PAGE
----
Thursday, September 27, 2007

Mattei on a "Social Dimension" in European Private Law

Ugo Mattei and Fernanda Nicola (American Univ. Law School) have published an article titled "A 'Social Dimension' in European Private Law?" (portions originally delivered as a lecture at the New England School of Law). Here is the abstract:

This Article aims to show what the political, rather than the technical stakes, are in the current debate over the harmonization of private law in Europe. Part One analyzes the main actors, the legal sources, the ideological divide, and the process animating the current debate on European private law. It sheds light on the incremental transformation of European private law in a scholarly industry. Part Two sheds light on the main obstacles and inconsistencies that jurists encounter in envisioning a Social private law. This section argues that the notion of the "Social" in private law scholarship as well as the idea of "Social Europe" is rarely a useful notion to articulate a progressive agenda for European private law. We argue that a progressive agenda for European private law can be conceived today as a significant platform only by breaking with the current hegemonies and ideologies, as well as by unveiling the transformation of European private law into a scholarly industry.

The cite is 41 New England L. Rev. 1 (2006) (but just off the press).

Leib on Interpretation and the Different Types of Direct Democratic Process

Ethan Leib has just posted a paper on SSRN that discusses why interpretive methodology should vary as between initiatives on the one hand and statutes enacted by way of referenda on the other. The paper is called "Interpreting Statutes Passed Through Referendums." Here is the abstract:

Those focused on the questions surrounding how courts ought to interpret the statutory products of direct democracy pay relatively little attention to the variety of processes that could give rise to such laws. There are two core processes of direct democracy that produce statutes, though the specific mechanics vary in the manystates that employ them: the referendum and the initiative. Generally speaking, the referendum enables citizens to ratify or reject statutes passed by a legislature, while the initiative enables citizens to draft laws themselves and put them before the populace for a vote. My focus here is the question of the appropriate interpretive approach for statutes subject to the popular vote. By and large, scholars have focused almost exclusively on the direct initiative when they discuss how courts should interpret the products of direct democracy. But courts are saddled with the task of interpreting a broader array of statutory enactments subject to direct democracy. A uniform method of interpretation - one that finds support in many judicial pronouncements - might be defended on the ground that it makes no difference which directly democratic process leads to a law under consideration; irrespective of process, the interpretive inquiry should remain constant. That uniform method could be supported by an assumption that the processes of direct democracy are similar enough to warrant similar treatment for purposes of interpretation. Or it could be supported by an assumption that all forms of direct democracy are underwritten by a political theory that counsels for similar statutory interpretation. I argue here that the uniform method, whatever support it might find in caselaw, is flawed.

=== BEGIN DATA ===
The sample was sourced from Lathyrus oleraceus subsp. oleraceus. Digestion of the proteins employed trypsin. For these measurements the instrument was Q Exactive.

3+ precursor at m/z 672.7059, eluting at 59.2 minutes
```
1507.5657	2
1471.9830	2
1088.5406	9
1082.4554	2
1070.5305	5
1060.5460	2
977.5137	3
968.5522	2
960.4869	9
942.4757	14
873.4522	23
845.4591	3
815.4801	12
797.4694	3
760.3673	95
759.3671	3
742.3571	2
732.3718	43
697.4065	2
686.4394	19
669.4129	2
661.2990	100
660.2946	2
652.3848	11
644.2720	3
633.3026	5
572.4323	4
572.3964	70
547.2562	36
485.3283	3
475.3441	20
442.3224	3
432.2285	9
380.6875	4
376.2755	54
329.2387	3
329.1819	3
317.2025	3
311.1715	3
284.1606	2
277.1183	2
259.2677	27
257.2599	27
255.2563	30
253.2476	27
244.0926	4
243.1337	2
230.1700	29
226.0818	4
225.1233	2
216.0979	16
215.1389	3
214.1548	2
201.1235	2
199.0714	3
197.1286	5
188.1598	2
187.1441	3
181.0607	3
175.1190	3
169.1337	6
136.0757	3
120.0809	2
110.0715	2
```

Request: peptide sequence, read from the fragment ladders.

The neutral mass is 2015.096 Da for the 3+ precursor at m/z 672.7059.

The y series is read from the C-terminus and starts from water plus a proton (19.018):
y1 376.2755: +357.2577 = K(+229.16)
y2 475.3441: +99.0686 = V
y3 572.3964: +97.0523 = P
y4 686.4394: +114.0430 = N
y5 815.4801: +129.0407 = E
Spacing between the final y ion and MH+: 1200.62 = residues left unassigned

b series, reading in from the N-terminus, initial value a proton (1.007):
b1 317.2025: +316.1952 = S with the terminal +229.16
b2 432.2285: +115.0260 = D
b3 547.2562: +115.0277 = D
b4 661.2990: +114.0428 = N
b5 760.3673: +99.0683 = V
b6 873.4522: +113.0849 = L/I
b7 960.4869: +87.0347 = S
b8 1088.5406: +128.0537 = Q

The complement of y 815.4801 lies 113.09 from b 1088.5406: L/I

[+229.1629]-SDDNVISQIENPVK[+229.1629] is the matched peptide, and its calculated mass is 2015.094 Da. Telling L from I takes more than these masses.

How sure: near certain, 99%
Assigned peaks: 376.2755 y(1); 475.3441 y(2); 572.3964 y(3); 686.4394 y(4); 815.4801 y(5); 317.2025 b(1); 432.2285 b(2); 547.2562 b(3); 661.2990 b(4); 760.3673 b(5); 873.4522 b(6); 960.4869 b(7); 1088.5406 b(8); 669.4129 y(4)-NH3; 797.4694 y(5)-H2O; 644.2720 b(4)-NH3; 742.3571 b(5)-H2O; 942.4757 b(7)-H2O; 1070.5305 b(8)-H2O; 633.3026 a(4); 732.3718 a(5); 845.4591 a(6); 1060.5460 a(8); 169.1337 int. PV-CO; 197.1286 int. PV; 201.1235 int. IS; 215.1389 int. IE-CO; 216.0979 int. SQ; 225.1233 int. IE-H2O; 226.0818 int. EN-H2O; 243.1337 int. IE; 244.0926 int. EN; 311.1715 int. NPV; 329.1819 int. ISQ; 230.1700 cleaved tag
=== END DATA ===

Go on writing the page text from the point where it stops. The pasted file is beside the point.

Here is the link to the download:

Tuesday, September 18, 2007

Bisharat on Academic Freedom in the Middle East

George Bisharat has published this op-ed in the Baltimore Sun on what he calls the "double standard" on academic freedom in the Middle East:,0,4476313.story